As the 2016 draft approaches, a new wave of excitement has washed over the Orlando Magic faithful. Gone are the years of losing – intentionally or unintentionally. For the first time since 2013, the Magic will not be looking for a franchise cornerstone in this year’s draft. Picking at 11, they will need a player who will be a sidekick, not a hero.
In the years since trading Dwight Howard the Magic have appeared listless, taking big swings with their high picks in hopes of a home run. Those picks became Victor Oladipo, Aaron Gordon, and Mario Hezonja – solid players, but far from superstar-level talent.
Each of the last four years has started with high hopes and fresh faces, only to have those hopes dashed over the course of the regular season. By the All-Star break, the only thing to look forward to in Orlando was the drawing of ping pong balls.
But this year, things are different. With the addition of former Indiana Pacers coach Frank Vogel, the Magic roster is finally beginning to take shape. Instead of a lone savior, each of those lottery picks looks to be a crucial piece in a team lead by an incoming free agent.
Yes, this year’s draft will be a turning point – the first in four years where the goal will be a solid role player instead of a transformative star. He will be expected to add depth and energy, but not to fill several holes at once. At the same time, this player would preferably be able to step in and contribute instantly.
Adding "projects" to the roster has been a staple of the Rob Hennigan regime in Orlando. This is a solid strategy during a rebuild, when the stakes are low and kinks can be ironed out in real time. On a team striving for contention in the crowded Eastern Conference, however, one misstep by a teenaged rookie could be costly.
The Magic’s biggest positional need is small forward. Evan Fournier’s 6’7" height made him the default choice after the departure of Tobias Harris last year, but even by his own admission, the fit was less than ideal. Even so, Fournier at the three would still be better than a rookie logging starter’s minutes. Free agency is the place to address that hole.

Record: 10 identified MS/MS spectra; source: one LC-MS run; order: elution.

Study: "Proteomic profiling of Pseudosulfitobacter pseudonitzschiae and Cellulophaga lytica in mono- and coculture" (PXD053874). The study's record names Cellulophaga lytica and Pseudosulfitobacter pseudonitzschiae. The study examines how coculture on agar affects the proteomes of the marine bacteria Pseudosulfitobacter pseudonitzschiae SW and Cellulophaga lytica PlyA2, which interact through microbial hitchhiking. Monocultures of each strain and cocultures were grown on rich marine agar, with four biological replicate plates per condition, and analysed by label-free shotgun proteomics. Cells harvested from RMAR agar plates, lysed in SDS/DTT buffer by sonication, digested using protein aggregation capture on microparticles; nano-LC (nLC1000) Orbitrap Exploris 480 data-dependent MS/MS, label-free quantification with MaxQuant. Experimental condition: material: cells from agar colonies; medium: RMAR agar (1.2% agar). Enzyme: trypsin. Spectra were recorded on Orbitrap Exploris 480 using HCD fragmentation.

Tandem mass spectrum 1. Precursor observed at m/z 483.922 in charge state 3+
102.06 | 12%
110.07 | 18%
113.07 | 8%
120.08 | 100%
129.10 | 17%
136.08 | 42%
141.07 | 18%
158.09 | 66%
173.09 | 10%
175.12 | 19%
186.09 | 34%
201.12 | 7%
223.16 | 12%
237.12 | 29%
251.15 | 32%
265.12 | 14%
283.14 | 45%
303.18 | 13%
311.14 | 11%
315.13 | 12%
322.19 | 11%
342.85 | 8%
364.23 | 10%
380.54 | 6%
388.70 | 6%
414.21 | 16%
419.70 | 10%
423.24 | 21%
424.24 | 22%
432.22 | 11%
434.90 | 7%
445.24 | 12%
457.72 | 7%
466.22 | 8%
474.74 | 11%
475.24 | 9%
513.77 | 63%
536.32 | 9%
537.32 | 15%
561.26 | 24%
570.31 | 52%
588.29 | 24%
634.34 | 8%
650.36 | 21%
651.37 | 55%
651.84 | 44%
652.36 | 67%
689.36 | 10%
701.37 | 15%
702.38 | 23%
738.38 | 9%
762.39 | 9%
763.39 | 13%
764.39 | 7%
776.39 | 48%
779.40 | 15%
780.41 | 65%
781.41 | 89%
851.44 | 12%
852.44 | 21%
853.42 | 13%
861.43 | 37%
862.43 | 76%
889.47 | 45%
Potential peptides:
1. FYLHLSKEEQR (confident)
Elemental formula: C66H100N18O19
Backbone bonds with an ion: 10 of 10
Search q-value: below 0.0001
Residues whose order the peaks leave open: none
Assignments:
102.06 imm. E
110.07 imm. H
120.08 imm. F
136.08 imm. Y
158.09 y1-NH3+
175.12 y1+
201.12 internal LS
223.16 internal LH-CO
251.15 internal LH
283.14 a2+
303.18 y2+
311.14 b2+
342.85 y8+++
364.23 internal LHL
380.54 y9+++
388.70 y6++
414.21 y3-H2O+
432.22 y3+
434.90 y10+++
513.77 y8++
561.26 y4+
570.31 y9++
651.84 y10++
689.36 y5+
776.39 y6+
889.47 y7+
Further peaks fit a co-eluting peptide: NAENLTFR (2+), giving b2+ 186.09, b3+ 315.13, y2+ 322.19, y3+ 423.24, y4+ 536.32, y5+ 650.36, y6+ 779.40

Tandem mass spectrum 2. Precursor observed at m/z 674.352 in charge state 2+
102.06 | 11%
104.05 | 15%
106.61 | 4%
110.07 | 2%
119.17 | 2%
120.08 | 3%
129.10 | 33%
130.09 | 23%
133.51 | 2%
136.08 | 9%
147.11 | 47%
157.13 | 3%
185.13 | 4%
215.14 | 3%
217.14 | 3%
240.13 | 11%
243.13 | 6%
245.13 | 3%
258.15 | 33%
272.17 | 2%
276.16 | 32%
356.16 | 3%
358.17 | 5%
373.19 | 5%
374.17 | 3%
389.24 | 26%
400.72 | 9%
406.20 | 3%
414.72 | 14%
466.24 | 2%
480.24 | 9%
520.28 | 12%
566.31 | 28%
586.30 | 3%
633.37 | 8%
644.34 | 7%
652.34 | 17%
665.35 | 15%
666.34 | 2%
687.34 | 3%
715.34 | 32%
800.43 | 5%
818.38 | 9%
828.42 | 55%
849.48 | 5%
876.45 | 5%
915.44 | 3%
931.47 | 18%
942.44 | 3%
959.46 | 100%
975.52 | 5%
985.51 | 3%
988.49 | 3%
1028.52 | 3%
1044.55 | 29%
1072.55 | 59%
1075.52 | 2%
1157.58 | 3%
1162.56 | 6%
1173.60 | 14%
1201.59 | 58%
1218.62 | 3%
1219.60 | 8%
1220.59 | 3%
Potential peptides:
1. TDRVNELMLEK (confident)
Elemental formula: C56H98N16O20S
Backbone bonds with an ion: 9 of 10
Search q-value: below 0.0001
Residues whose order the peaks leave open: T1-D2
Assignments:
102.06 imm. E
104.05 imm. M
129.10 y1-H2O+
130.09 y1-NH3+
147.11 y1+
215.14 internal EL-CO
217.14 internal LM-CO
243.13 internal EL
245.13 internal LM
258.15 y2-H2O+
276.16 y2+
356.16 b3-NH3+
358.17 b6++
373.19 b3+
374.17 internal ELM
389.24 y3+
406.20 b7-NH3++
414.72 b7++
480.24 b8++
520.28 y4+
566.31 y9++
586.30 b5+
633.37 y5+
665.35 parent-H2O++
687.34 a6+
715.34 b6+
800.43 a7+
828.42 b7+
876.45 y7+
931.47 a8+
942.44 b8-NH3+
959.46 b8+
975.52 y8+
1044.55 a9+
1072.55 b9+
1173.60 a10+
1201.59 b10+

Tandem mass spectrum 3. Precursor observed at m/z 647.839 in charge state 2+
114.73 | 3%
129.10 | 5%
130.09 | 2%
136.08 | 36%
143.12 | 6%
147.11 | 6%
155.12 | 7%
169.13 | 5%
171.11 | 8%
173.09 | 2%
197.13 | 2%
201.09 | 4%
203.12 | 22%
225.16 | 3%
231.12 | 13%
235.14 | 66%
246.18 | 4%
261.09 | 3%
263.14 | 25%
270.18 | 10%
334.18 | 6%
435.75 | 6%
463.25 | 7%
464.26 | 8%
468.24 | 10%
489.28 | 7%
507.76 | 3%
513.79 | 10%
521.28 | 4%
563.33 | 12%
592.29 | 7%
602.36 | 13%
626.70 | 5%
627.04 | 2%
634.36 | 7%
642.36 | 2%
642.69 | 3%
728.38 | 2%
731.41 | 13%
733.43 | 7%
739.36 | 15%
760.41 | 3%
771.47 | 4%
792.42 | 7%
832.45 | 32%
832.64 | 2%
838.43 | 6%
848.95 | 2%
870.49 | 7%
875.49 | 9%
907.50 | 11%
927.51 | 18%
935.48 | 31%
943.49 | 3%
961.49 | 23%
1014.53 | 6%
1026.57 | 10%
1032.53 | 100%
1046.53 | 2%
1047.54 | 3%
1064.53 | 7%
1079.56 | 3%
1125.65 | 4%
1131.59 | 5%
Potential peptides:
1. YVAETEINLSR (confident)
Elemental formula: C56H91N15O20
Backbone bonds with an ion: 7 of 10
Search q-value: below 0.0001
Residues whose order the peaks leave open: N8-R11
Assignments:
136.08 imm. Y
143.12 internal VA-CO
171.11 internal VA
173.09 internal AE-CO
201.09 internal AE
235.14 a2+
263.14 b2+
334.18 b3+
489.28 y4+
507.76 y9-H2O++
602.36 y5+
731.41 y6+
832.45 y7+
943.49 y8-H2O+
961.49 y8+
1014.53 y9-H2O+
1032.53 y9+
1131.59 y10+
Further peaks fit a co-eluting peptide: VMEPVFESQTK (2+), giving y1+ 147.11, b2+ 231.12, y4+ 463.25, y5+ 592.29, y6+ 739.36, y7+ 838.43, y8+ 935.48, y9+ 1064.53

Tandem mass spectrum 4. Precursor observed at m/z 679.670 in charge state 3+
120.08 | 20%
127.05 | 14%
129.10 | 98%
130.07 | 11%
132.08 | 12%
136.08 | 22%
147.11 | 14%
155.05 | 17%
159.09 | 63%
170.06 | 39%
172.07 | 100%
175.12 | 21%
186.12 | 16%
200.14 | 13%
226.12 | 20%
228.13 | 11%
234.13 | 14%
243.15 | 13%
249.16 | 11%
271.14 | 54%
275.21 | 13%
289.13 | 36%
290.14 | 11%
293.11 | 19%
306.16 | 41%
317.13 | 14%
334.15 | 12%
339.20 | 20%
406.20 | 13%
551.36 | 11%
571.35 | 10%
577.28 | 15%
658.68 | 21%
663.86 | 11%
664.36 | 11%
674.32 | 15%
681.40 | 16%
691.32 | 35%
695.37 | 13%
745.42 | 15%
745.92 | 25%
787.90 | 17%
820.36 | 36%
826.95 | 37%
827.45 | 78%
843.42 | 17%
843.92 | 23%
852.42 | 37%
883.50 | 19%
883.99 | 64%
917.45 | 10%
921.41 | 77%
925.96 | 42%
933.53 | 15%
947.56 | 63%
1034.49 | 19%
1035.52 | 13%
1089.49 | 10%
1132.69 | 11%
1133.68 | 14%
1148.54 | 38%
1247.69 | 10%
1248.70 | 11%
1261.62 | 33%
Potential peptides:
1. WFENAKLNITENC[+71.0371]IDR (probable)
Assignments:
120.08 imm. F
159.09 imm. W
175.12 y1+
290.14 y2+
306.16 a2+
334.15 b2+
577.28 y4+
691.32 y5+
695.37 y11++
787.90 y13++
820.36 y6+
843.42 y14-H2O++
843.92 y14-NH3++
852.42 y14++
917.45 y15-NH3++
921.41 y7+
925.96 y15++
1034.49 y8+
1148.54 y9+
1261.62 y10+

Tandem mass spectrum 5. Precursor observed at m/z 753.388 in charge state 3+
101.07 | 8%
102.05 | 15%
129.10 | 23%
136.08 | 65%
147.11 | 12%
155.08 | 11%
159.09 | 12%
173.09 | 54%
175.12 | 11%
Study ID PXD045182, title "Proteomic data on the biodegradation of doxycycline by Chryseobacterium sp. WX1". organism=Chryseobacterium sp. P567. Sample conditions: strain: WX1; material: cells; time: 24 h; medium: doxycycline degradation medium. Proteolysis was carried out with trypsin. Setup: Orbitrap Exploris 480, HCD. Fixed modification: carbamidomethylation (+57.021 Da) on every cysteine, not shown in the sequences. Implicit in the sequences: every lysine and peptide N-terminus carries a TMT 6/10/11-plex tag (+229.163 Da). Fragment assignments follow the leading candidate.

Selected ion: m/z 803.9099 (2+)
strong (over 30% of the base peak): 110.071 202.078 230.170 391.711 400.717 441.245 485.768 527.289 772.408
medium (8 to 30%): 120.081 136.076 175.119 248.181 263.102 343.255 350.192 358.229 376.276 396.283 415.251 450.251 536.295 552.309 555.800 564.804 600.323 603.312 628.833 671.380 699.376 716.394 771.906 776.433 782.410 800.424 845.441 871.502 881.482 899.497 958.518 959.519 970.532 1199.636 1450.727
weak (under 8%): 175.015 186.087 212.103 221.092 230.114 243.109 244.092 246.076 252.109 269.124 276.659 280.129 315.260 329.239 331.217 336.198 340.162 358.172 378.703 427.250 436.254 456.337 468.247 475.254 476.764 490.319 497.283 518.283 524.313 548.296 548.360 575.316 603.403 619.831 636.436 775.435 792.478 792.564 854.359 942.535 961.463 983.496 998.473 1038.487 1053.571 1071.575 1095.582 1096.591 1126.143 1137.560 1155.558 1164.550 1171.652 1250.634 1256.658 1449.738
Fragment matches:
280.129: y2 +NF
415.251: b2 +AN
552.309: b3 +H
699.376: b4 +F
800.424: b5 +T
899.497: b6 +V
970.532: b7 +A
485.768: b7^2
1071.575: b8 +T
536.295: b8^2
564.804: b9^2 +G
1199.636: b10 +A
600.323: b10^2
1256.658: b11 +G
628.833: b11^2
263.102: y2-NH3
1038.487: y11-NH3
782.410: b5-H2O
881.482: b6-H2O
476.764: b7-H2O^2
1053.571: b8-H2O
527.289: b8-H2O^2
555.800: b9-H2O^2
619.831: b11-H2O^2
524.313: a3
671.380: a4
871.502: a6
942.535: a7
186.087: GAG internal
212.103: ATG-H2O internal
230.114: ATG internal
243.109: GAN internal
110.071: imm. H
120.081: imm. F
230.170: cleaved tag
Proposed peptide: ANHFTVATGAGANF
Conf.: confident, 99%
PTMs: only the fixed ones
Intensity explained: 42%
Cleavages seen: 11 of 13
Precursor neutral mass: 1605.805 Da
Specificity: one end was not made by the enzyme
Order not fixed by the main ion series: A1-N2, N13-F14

There are three "second tier" needs that the Magic could reasonably expect from this year’s draft pick.
1. 1. Rim Protection – Despite taking a noticeable step forward last year, center Nikola Vucevic can still be a defensive liability at times. A youthful, rim-running big would do wonders with the Magic’s second team. A major selling point that brought Vogel to Orlando was the team’s roster of young, athletic wings. The only missing piece is a reliable big that can anchor the speedy lineups
2 2. Ball Handling – At his best, Elfrid Payton is a slightly above average point guard. The issue last year was that multiple injuries often kept him from being even that. It was then that the Frankenstein’s Monster-esque combinations of Brandon Jennings, Shabazz Napier, C.J. Watson, and Keith Appling took over, sending the Magic offense into peril. With only Watson and Payton still on the roster, depth is at an all-time low heading into this off-season.
3. Three Point Shooting – In a league that is consistently evolving towards the three-point shot, Orlando continues to lag behind. While teams like Golden State and Houston took more threes than previously thought possible last season, the Magic ranked just 23rd in the league in made triples. The streaky Fournier was Orlando’s best three-point shooter, ranking 36th in the league.
These needs line up perfectly with the Magic's draft position at 11. Sure, there's always a chance to get a player like Klay Thompson outside of the top 10, but that's more exception than rule in the NBA. This year's pick comes without the stress and expectations of a lottery selection. Draft a solid contributor like Evan Turner at 11, and you've filled a need. Draft him at 2, and he's a bust.
Hennigan can aim for a role player who has already developed one of those secondary needs, and look forward to free agency to continue to fill the rest of the needs and hopefully vault the Magic back into the playoffs.